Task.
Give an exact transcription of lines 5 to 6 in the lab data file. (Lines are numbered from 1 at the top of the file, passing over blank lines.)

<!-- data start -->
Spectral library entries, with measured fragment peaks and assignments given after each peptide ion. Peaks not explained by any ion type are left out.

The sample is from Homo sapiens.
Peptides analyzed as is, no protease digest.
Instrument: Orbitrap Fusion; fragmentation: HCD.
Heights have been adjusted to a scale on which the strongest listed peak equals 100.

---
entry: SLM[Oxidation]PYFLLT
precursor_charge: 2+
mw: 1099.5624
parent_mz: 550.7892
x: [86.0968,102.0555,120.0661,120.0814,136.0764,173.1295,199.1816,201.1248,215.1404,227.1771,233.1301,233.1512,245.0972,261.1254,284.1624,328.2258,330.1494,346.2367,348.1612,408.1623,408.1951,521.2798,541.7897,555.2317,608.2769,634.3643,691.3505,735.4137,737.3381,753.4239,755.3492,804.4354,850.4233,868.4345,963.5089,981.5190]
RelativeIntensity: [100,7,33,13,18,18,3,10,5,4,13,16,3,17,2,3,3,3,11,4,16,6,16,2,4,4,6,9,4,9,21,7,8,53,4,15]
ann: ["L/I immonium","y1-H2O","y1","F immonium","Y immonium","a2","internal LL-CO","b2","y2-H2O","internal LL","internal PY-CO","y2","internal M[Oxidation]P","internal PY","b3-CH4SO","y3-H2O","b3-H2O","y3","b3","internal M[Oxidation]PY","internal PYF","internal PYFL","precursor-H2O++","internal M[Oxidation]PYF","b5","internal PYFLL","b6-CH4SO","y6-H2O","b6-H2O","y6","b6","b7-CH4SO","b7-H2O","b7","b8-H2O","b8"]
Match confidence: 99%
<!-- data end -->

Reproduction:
Heights have been adjusted to a scale on which the strongest listed peak equals 100.

---